While the pandemic has prompted some changes in how babies with SCID are cared for within the hospital setting, it hasn’t affected the timing of treatments for the babies at one of the top-ranked pediatric bone marrow transplant centers.
Dr. Blachy J. Dávila Saldaña, director of the Combined Immunodeficiency BMT Clinic at Children’s National Hospital and assistant professor of pediatrics at George Washington University School of Medicine and Health Services, said that the hospital chose to delay some elective, less urgent transplants, but not transplants for SCID.
“That’s not possible with SCID because of the very high risk of infection, and we know the longer patients go without transplant, the more likely it is that they’re going to have an infection and that definitely decreases our chances of the transplant going great,” he said. “So, we shifted our gears on continuing to do transplants, but as safely as possible.”
Dr. Dávila spoke during a recent SCID Compass Lunch & Learn, “Navigating HSCT During COVID-19 and Beyond.” During the presentation, Dr. Dávila described the steps the hospital has taken to adapt during a pandemic.
Most importantly, Children’s National has greatly increased measures to control infection and protect patients with SCID, as well as others in the bone marrow transplant unit.
At the top of the list of those measures is isolation. SCID patients are cared for in a locked transplant unit which can only be accessed by those who have a key card. In addition, providers entering the room of a SCID patient must wear a mask, gloves, and gown, requirements that were in place even before COVID-19.
Now that wearing protective equipment has become universal and is encouraged by the CDC in all medical settings because of the pandemic, the rate of infection in patients has decreased, said Dr. Dávila.
“We’ve seen very little to no infection in our patients with SCID ever since the universal masking guideline came into place,” he said.
Other measures of protection that providers must take include:
- Mandatory vaccination for all who work in the hospital
- Mask at all times, even when not in clinical interactions
- Eye protection with clinical interactions
- Remote working when not clinically required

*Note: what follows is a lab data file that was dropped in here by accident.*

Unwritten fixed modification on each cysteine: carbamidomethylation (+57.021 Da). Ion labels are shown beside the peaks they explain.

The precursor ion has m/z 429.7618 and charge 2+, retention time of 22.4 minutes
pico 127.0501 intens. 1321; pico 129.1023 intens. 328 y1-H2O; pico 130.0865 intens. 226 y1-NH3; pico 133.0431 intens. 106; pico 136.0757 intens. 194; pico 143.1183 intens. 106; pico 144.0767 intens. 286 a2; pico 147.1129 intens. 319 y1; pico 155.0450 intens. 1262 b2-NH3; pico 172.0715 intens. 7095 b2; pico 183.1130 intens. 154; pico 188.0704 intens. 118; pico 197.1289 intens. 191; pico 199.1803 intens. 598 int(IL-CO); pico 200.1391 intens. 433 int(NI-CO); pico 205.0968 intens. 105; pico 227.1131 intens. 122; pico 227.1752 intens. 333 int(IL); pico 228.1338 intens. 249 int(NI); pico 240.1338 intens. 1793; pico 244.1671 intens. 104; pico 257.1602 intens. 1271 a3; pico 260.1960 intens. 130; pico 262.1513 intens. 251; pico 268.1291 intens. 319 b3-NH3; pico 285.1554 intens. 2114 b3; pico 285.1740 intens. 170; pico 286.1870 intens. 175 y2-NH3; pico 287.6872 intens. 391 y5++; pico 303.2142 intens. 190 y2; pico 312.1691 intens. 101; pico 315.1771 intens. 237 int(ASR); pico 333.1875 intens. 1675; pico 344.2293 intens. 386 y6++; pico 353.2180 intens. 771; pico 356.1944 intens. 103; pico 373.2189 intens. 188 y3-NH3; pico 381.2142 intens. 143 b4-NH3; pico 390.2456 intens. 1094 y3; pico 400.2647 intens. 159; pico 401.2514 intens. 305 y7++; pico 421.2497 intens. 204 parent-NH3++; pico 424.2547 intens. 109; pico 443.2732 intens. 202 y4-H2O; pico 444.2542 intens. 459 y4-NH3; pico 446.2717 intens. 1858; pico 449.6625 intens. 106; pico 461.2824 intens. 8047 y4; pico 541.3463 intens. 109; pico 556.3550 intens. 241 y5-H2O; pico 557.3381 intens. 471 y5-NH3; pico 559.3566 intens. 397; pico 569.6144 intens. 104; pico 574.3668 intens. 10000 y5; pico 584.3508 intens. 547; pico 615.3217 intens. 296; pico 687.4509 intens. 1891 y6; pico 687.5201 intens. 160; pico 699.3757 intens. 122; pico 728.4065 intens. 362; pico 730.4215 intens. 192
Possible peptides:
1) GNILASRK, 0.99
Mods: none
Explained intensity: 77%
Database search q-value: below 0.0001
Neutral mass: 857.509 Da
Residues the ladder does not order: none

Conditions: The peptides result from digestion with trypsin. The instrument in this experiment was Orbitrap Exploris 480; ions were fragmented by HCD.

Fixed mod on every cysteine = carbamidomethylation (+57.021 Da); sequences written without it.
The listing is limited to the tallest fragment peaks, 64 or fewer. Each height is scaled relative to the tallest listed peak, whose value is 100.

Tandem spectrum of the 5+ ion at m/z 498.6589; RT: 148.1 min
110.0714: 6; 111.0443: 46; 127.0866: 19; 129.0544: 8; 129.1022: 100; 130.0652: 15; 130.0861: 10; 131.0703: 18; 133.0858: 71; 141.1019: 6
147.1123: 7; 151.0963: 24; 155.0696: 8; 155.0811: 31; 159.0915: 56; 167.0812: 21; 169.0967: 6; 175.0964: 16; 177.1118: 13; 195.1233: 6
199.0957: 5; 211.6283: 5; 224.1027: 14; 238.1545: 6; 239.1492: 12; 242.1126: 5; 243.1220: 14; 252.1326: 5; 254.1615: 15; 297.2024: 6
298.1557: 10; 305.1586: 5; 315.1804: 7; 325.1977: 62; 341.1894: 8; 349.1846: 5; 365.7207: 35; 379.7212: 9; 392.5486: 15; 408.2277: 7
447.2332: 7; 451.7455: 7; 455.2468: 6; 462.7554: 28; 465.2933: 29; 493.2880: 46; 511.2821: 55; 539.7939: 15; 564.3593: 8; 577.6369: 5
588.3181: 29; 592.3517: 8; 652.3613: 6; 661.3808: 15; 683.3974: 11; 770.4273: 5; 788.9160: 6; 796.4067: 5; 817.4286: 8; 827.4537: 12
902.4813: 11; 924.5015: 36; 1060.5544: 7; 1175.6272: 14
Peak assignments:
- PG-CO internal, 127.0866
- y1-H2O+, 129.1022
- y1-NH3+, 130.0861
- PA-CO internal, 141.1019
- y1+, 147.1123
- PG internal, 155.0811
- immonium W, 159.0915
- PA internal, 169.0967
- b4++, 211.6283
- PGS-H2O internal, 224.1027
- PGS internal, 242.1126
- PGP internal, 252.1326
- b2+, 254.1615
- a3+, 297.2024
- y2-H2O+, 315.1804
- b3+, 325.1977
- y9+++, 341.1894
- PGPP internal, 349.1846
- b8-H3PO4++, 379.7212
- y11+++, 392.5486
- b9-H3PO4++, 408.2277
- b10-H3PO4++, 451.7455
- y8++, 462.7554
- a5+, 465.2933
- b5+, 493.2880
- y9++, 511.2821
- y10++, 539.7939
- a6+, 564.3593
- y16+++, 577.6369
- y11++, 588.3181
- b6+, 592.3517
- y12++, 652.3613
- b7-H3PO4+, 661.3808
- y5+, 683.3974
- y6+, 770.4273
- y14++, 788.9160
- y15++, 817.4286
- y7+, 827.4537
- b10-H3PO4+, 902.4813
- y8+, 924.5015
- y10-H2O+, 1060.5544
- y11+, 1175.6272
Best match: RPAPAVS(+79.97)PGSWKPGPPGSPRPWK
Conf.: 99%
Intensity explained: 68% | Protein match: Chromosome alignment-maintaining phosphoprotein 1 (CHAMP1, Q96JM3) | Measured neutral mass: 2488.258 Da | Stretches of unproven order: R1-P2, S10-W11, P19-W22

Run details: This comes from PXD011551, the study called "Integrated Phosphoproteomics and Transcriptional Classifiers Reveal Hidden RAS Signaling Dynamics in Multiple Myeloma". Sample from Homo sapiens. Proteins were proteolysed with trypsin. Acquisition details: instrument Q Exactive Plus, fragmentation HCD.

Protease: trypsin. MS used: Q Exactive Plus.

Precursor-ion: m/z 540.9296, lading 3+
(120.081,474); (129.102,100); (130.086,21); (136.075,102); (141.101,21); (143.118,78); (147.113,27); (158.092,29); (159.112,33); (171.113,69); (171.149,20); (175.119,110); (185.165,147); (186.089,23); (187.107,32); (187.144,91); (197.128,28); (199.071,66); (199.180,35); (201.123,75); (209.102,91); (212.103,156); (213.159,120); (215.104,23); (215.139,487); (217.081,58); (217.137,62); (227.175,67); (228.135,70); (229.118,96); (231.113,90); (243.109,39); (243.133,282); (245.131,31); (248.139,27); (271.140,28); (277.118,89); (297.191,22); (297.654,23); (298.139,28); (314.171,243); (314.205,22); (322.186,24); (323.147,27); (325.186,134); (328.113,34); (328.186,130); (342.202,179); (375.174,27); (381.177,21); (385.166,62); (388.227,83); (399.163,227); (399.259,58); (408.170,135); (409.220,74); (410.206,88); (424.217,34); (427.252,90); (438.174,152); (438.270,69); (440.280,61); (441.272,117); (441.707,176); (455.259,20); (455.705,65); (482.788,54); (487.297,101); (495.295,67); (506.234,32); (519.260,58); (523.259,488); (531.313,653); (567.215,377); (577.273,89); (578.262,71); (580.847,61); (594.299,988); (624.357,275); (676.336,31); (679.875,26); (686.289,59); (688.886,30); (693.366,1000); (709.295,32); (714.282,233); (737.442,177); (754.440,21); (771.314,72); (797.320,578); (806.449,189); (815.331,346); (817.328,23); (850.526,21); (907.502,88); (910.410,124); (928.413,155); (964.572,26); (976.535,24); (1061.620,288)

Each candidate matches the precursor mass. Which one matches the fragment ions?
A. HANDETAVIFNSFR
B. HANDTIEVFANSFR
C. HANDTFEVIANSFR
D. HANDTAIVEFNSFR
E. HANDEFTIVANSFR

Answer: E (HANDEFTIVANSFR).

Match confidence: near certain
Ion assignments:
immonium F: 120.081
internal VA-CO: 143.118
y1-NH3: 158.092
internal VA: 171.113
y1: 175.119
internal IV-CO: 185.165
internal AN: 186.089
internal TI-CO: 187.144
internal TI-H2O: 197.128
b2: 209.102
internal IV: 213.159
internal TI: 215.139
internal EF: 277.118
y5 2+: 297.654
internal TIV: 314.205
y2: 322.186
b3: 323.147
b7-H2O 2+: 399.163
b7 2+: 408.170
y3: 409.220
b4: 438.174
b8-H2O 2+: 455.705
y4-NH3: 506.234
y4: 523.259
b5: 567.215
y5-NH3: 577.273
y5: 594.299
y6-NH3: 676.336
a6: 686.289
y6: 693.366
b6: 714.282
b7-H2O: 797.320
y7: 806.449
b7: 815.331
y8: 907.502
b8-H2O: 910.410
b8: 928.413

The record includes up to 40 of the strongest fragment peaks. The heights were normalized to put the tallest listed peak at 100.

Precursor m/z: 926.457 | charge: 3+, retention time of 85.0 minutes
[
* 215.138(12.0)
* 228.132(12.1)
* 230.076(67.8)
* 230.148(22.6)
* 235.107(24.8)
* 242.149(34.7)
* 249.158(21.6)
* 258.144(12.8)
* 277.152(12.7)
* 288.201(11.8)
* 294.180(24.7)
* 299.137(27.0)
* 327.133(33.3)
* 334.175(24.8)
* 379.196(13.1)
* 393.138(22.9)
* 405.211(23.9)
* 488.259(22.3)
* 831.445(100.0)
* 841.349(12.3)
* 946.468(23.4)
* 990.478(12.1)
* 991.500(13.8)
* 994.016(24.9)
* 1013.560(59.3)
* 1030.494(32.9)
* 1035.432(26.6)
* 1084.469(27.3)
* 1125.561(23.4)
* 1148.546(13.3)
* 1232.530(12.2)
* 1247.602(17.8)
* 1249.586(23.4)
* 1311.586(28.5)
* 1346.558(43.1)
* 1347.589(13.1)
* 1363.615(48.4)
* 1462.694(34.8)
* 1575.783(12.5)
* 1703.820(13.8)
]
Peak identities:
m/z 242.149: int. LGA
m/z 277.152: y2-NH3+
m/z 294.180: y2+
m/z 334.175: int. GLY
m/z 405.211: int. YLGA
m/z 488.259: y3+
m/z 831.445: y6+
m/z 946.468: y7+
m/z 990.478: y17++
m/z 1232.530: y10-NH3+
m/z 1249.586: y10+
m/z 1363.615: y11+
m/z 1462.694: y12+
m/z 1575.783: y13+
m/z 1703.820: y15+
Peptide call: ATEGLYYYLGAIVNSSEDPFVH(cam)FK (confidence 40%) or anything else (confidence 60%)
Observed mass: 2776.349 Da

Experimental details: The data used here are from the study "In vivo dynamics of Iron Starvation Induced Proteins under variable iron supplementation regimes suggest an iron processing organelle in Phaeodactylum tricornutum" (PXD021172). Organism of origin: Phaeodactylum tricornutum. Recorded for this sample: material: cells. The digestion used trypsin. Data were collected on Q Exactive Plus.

Dr. Dávila also discussed how the hospital has worked with families on steps they can take to protect their children with SCID.
- Vaccinations are encouraged for all SCID caregivers.
- Only two caregivers at a time are allowed in the room.
- Visitors who aren’t caregivers require authorization to be allowed into the bone marrow transplant unit.
- No one under the age of 12 is allowed in the transplant unit because of the increased risk of asymptomatic respiratory infections that can be transmitted.
Another area where the hospital has altered procedures to reduce infection is in the stem cell donation process for unrelated donors.
Before COVID-19, donors visited a hospital for bloodwork to ensure they were healthy enough to donate and ensure that the blood was healthy. Then the donor would return a month later and provide blood, which was transferred to the patient within 24 to 48 hours.
“We changed that a little bit because 30 days is a lot of time particularly in the realm of COVID and we did see donors that were clear but eventually got infected, particularly when we’re dealing with unrelated donors,” said Dr. Dávila.
Now when donors visit a hospital and provide their blood, the blood is screened, and if the blood is healthy, it’s frozen immediately until use.
“That way we can ensure that the donor remains healthy until giving that product and then we can start conditioning being absolutely sure that we are going to get a product,” said Dr. Dávila Saldaña.
Children’s Hospital is also addressing the emotional needs of families during the pandemic. The hospital created a multidisciplinary team from the areas of social work, psychology, and palliative care to meet with families of children diagnosed with SCID.
“It’s very anxiety provoking to think that you have a child who has no immunity in the middle of an epidemic,” said Dr. Dávila.
To listen to the entire presentation, click here.